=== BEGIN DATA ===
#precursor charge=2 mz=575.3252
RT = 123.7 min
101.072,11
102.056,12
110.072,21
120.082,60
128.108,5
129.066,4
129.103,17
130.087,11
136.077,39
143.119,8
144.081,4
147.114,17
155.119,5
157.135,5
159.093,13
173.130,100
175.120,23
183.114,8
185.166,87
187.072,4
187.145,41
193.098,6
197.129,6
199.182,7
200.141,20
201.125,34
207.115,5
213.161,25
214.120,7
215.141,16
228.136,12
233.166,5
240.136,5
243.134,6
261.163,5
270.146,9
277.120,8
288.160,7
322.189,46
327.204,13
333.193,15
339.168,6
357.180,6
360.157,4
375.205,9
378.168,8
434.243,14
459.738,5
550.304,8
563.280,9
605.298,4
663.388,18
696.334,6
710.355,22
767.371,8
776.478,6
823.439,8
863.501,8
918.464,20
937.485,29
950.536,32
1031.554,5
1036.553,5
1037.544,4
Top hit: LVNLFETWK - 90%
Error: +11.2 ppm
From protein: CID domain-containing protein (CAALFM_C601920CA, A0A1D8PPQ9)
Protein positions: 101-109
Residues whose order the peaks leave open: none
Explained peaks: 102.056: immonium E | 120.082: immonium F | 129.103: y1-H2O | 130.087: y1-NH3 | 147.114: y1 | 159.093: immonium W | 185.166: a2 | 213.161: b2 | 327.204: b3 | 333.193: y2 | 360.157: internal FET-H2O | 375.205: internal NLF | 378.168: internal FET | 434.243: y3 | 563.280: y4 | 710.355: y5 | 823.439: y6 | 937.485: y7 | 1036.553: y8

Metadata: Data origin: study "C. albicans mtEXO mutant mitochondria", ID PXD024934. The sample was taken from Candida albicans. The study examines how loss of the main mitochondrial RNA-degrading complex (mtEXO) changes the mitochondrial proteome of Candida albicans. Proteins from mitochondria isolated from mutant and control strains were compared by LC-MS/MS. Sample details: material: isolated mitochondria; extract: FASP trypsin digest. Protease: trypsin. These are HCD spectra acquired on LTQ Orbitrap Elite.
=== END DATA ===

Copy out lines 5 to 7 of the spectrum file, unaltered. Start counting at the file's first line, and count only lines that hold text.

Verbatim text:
110.072,21
120.082,60
128.108,5